2020 WL 7260799
United States District Court, N.D. Illinois, Eastern Division.
QUALITY KING DISTRIBUTORS, INC., Plaintiff,
CELTIC INTERNATIONAL, LLC, Defendant.
Case No. 20-cv-2145
Joan B. Gottschall, United States District Judge
MEMORANDUM OPINION AND ORDER
*1 This suit stems from the alleged partial non-delivery of two shipments of goods. Plaintiff Quality King Distributors, Inc.1 (“Quality King”), a shipper, filed a two-count complaint for breach of contract in state court against Celtic International, LLC (“Celtic”). Compl. 1, ECF No. 14-1. The complaint’s allegations are straightforward. On March 16 and April 21, 2016, Quality King contracted with Celtic to pick up two separate shipments of goods as set forth in the bills of lading for the shipments and deliver the shipments to Quality King’s warehouse in the Chicago area. See Compl. ¶¶ 4, 17. “A bill of lading ‘records that a carrier has received goods from the party that wishes to ship them, states the terms of carriage, and serves as evidence of the contract for carriage.’ ” Kawasaki Kisen Kaisha Ltd. v. Regal-Beloit Corp., 561 U.S. 89, 93 (2010) (quoting Norfolk S. Ry. Co. v. Kirby, 543 U.S. 14, 18–19 (2004)). Celtic contracted with its shipping agent, non-defendant GSN Trucking, Inc. (“GSN”), to deliver the shipments. Compl. ¶¶ 5, 19. The bills of lading attached to the complaint list GSN as the shipper. See Compl. Ex. A at 1. GSN picked up the shipments, but not all of the goods were delivered to Quality King’s warehouse, causing Quality King to be short $33,128.34 (first shipment) and $29,522.16 (second shipment). See Compl. ¶¶ 5–14, 19–26.
Celtic removed this case to this court on the theory that the Carmack Amendment to the Interstate Commerce Act (“Carmack Amendment”), 49 U.S.C. § 14706, preempts Quality King’s breach of contract claims. Notice of Removal ¶ 4–7, ECF No. 1; see also Kawasaki, 561 U.S. at 107–09 (describing the history of the Carmack Amendment). The court has before it Celtic’s motion to dismiss the complaint for failure to state a claim against it. See Fed. R. Civ. P. 12(b)(6). The parties dispute whether the Carmack Amendment preempts Quality King’s claims and, if so, whether the complaint states a claim under the Carmack Amendment.
The parties’ preemption arguments raise a question of this court’s subject matter jurisdiction. “If at any time before final judgment it appears that the district court lacks subject matter jurisdiction, the case shall be remanded.” 28 U.S.C. § 1447(c). Celtic removed this case on the theory that it arises under federal law for purposes of 28 U.S.C. § 1331. Notice of Removal ¶¶ 4, ECF No. 1. “Ordinarily a court determines whether there is federal question jurisdiction by examining the plaintiff’s well-pleaded complaint, for “[i]t is long-settled law that a cause of action arises under federal law only when the plaintiff’s well pleaded complaint raise[s] issues of federal law.” Rice v. Panchal, 65 F.3d 637, 639 (7th Cir. 1995) (citing Metro. Life Ins. Co. v. Taylor, 481 U.S. 58, 63 (1987)).
In its complaint filed in state court, Quality King pleaded two breach of contract claims under Illinois law. Compl. 1–3. Neither claim explicitly pleads an issue arising under federal law, so neither satisfies the well-pleaded complaint rule. Celtic does not argue otherwise. See Notice of Removal ¶¶ 4–9; see also Rice, 65 F.3d at 639 (explaining that “the plaintiff may, by eschewing claims based on federal law, choose to have the cause heard in state court” (quoting Caterpillar Inc. v. Williams, 482 U.S. 386, 398–99 (1987)). However, Quality King invokes the doctrine of field preemption. Notice of Removal ¶¶ 4–9. Under the doctrine of complete or field preemption, a case arising under state law may nevertheless be removed “where there is a congressional intent in the enactment of a federal statute not just to provide a federal defense to a state created cause of action but to grant a defendant the ability to remove the adjudication of the cause of action to a federal court by transforming the state cause of action into a federal cause of action.” Rogers v. Tyson Foods, Inc., 308 F.3d 785, 788 (7th Cir. 2002) (citation and internal quotation omitted); see also Rice, 65 F.3d at 639–640; Gade v. Nat’l Solid Wastes Mgmt. Ass’n, 505 U.S. 88, 104 n.2. (1992); Brunner v. Beltmann Grp. Inc., 2020 WL 635905, at *3 (N.D. Ill. Feb. 11, 2020) (citing Di Joseph v. Standard Ins. Co., 776 Fed. Appx. 343, 347 (7th Cir. 2019)) (collecting authority holding that Carmack Amendment claims may be removed under the field preemption doctrine).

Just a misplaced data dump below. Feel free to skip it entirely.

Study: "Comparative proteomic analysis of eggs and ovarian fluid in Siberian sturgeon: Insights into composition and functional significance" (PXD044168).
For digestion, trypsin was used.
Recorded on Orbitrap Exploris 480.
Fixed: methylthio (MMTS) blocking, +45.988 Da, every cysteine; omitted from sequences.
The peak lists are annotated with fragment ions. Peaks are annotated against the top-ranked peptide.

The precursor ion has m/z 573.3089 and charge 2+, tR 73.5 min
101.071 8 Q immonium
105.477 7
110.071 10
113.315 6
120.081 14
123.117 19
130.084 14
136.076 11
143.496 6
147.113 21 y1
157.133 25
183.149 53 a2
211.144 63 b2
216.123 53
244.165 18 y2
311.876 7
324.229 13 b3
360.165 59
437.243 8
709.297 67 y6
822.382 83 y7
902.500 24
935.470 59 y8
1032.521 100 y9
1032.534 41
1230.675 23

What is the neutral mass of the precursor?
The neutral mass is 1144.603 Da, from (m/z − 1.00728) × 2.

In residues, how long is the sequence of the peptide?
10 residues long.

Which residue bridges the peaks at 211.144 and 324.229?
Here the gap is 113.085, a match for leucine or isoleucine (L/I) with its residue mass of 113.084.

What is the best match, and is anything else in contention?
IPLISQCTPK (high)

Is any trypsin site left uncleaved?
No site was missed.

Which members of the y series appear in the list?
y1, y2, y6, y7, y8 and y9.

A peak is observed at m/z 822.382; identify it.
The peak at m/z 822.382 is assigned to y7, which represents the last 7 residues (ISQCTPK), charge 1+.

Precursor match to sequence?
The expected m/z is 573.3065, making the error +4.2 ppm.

*2 “The preemptive sweep of the Carmack Amendment extends to state causes of action against carriers ‘where goods are damaged or lost in interstate commerce.’ ” REI Transp., Inc. v. C.H. Robinson Worldwide, Inc., 519 F.3d 693, 697–98 (7th Cir. 2008) (quoting Hughes v. United Van Lines, Inc., 829 F.2d 1407, 1414 (7th Cir. 1987)). Thus, whether this case arises under federal law depends on whether the Carmack Amendment preempts Quality King’s breach of contract claims. See Rogers, 308 F.3d at 788; Brunner, 2020 WL 635905, at *2–5 (analyzing Carmack Amendment preemption on motion to remand); Korer v. Danita Corp., 584 F. Supp. 2d 1103, 1105 (N.D. Ill. 2008) (determining whether removal was proper by asking whether the Carmack Amendment preempted the plaintiff’s state law claims); Ducham v. Reebie Allied Moving & Storage, Inc., 372 F. Supp. 2d 1076, 1077 (N.D. Ill. 2005) (remanding for lack of subject matter jurisdiction because the Carmack Amendment did not preempt the plaintiff’s state law claims); V.R. Compounding Corp. v. Occidental Chem. Corp., 2000 WL 1368045, at *2–5 (N.D. Ill. Sept. 15, 2000) (analyzing Carmack Amendment preemption on motion to remand).
Ordinarily, the complaint’s well-pleaded facts must be accepted as true when deciding a Rule 12(b)(6) motion to dismiss the complaint for failure to state a claim. Ashcroft v. Iqbal, 556 U.S. 662, 678–79 (2009). But because the preemption issue is jurisdictional here and Celtic attacks the complaint’s factual allegations that it was a shipper of goods, “[t]he law is clear that when considering a motion that launches a factual attack against jurisdiction, ‘[t]he district court may properly look beyond the jurisdictional allegations of the complaint and view whatever evidence has been submitted on the issue to determine whether in fact subject matter jurisdiction exists.’ ” Apex Digital, Inc. v. Sears, Roebuck & Co., 572 F.3d 440, 444 (7th Cir. 2009) (quoting Evers v. Astrue, 536 F.3d 651, 656–57 (7th Cir. 2008)) (other citation omitted); see also id. (explaining the differences between Rule 12(b)(6) motions and motions factually attacking jurisdiction).